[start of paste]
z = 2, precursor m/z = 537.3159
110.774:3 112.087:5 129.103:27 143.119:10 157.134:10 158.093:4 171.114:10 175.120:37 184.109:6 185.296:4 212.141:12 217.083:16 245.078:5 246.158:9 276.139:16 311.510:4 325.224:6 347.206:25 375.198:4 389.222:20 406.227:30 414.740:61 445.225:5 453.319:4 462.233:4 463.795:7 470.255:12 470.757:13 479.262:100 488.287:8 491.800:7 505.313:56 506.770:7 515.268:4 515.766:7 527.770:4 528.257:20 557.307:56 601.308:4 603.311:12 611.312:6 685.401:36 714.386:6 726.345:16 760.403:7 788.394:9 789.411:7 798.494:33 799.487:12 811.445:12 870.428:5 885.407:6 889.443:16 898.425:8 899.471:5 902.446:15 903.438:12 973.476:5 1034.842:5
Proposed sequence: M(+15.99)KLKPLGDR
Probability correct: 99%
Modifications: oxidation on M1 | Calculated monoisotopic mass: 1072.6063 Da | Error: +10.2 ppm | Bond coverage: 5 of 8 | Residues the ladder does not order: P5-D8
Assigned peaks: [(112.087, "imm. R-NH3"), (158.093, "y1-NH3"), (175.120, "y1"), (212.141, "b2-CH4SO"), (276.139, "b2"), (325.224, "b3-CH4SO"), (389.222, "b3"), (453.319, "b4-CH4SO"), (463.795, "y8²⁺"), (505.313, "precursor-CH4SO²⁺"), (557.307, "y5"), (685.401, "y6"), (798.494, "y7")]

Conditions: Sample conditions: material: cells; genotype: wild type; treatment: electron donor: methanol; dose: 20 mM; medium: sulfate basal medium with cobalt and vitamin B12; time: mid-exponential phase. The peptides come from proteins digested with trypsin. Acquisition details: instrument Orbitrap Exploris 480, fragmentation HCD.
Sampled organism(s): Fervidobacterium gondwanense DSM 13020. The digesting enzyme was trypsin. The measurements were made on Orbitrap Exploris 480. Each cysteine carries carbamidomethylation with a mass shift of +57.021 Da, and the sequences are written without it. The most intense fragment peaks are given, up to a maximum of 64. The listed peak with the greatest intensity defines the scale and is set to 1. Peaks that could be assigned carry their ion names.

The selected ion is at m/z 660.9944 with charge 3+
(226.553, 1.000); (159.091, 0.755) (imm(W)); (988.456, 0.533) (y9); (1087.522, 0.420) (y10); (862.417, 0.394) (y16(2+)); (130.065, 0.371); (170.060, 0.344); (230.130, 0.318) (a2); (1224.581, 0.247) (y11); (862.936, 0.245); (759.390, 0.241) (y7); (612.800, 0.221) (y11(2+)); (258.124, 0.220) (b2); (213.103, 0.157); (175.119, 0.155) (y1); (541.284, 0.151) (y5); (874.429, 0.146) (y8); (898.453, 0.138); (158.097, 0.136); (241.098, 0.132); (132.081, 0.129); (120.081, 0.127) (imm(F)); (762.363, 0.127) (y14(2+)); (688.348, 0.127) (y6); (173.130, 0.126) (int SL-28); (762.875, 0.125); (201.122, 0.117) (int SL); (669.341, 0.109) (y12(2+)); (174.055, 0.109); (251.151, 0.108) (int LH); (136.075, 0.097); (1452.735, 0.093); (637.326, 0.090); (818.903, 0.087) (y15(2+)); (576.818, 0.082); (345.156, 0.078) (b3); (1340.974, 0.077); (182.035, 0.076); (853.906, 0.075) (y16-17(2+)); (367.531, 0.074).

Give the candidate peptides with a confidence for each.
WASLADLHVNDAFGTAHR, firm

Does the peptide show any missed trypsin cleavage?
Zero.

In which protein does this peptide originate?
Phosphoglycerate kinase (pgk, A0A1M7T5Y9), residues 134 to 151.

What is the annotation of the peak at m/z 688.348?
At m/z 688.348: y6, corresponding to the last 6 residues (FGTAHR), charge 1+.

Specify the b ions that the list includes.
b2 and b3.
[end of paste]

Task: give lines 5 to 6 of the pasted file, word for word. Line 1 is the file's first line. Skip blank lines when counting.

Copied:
Modifications: oxidation on M1 | Calculated monoisotopic mass: 1072.6063 Da | Error: +10.2 ppm | Bond coverage: 5 of 8 | Residues the ladder does not order: P5-D8
Assigned peaks: [(112.087, "imm. R-NH3"), (158.093, "y1-NH3"), (175.120, "y1"), (212.141, "b2-CH4SO"), (276.139, "b2"), (325.224, "b3-CH4SO"), (389.222, "b3"), (453.319, "b4-CH4SO"), (463.795, "y8²⁺"), (505.313, "precursor-CH4SO²⁺"), (557.307, "y5"), (685.401, "y6"), (798.494, "y7")]